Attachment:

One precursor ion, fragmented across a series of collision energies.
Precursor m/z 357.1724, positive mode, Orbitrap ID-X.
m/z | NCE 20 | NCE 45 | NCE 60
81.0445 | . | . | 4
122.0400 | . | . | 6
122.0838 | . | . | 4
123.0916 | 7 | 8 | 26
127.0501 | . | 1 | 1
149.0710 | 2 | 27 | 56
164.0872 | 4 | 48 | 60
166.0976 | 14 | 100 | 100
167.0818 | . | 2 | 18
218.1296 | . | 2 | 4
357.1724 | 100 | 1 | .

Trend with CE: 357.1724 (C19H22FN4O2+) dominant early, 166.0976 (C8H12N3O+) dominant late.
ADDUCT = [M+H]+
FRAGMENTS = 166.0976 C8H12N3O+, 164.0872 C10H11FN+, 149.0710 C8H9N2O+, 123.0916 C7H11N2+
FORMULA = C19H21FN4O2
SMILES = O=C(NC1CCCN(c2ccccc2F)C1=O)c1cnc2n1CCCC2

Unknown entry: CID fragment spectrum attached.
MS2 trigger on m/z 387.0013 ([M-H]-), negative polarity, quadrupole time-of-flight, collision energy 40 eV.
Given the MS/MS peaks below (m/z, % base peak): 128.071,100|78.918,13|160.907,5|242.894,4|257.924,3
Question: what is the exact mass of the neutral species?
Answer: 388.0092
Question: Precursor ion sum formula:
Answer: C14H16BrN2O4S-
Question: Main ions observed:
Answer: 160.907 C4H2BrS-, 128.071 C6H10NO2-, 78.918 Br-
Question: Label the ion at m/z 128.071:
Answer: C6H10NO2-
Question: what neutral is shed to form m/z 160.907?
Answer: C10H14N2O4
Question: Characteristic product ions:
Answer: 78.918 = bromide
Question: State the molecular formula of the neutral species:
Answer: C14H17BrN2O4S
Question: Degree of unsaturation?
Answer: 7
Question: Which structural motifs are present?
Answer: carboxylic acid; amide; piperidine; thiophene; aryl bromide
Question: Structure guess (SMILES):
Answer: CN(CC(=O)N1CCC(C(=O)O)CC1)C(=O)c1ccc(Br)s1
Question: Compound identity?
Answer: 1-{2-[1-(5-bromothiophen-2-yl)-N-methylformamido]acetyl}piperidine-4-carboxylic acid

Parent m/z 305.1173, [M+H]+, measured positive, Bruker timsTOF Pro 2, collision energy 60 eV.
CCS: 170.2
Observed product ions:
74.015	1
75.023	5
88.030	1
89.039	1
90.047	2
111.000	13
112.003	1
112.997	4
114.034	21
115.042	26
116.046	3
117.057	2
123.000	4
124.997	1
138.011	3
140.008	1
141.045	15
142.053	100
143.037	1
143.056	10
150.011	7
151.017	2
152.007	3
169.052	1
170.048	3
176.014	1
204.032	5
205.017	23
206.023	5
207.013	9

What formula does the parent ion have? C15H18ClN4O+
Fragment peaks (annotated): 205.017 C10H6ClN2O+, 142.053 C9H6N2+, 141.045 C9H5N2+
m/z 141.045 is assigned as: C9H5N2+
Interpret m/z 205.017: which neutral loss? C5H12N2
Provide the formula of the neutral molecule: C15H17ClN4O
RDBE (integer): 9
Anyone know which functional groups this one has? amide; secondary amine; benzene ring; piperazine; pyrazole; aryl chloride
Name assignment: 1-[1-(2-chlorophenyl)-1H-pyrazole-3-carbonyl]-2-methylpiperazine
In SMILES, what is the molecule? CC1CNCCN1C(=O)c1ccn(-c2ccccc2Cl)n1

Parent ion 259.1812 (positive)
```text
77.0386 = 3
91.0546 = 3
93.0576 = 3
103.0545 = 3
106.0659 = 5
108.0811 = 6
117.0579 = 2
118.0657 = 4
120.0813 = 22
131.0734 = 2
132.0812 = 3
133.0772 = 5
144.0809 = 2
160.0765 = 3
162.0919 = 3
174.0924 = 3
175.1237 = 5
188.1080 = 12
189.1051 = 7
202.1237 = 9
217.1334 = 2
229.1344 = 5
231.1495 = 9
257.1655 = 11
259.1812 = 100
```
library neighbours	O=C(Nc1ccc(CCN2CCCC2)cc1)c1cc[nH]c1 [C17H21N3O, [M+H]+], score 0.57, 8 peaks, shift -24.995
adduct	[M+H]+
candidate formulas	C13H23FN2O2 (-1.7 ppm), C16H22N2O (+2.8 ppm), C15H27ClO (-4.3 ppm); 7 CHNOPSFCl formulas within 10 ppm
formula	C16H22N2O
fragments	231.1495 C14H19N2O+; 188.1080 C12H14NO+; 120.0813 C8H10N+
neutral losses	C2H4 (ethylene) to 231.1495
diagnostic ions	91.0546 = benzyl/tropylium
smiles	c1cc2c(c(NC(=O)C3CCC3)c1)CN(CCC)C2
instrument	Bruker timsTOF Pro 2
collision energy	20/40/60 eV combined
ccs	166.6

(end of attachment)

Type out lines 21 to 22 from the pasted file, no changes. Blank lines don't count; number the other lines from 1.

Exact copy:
MS2 trigger on m/z 387.0013 ([M-H]-), negative polarity, quadrupole time-of-flight, collision energy 40 eV.
Given the MS/MS peaks below (m/z, % base peak): 128.071,100|78.918,13|160.907,5|242.894,4|257.924,3